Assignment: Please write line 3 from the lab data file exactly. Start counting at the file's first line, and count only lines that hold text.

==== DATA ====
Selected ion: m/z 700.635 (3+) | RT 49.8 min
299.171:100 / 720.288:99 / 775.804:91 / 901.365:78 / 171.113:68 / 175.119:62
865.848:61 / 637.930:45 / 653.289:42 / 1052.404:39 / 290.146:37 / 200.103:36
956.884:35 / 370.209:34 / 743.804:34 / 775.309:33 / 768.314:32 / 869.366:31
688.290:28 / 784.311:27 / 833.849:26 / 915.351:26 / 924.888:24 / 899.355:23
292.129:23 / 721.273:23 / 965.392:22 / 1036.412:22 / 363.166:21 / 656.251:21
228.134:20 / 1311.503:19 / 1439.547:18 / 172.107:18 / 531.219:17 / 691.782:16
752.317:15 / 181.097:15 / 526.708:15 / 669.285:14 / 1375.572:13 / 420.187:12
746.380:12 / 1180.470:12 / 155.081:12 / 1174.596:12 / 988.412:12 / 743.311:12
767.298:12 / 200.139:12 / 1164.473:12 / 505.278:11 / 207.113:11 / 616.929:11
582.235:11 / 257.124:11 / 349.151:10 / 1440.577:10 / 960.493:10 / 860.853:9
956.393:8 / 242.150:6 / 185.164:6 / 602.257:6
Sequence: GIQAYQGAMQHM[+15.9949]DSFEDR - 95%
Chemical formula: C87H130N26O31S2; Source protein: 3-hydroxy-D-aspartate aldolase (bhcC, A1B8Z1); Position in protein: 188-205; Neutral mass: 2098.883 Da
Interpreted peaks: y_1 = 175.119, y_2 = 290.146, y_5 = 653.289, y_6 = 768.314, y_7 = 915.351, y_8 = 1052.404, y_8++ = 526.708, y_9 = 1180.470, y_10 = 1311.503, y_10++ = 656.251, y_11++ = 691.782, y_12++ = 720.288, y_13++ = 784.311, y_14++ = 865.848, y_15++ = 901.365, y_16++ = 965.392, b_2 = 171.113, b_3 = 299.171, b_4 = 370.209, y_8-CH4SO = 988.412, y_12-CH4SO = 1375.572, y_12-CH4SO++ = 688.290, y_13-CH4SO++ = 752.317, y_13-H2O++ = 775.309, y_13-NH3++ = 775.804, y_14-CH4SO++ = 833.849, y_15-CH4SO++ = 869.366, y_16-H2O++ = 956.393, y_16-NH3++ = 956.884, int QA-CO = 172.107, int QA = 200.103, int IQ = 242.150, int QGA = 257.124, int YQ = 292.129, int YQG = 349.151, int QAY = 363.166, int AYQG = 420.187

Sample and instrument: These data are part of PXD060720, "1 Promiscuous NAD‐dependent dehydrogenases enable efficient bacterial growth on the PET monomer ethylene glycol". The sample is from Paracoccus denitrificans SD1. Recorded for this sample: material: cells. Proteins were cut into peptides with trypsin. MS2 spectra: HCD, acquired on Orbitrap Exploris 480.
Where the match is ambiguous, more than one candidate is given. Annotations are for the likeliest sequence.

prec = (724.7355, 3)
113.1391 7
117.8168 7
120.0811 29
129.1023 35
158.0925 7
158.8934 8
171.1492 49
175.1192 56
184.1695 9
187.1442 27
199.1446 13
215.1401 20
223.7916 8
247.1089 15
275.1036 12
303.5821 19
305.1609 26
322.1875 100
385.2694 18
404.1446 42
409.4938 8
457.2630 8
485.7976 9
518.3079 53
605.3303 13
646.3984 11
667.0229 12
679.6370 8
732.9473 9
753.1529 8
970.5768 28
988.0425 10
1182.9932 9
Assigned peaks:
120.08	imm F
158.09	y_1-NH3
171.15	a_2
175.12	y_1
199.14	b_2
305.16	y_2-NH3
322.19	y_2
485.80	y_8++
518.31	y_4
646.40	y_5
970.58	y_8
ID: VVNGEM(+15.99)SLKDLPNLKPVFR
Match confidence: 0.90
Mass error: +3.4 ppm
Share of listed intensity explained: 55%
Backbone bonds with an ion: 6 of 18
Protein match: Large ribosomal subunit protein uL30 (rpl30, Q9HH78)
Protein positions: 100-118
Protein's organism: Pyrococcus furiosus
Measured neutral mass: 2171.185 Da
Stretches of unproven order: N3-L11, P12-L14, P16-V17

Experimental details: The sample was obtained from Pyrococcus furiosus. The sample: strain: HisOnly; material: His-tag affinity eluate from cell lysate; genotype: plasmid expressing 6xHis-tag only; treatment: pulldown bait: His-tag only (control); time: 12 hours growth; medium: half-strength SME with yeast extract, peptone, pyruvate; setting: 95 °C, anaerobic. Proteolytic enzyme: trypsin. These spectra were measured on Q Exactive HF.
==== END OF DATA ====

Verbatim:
865.848:61 / 637.930:45 / 653.289:42 / 1052.404:39 / 290.146:37 / 200.103:36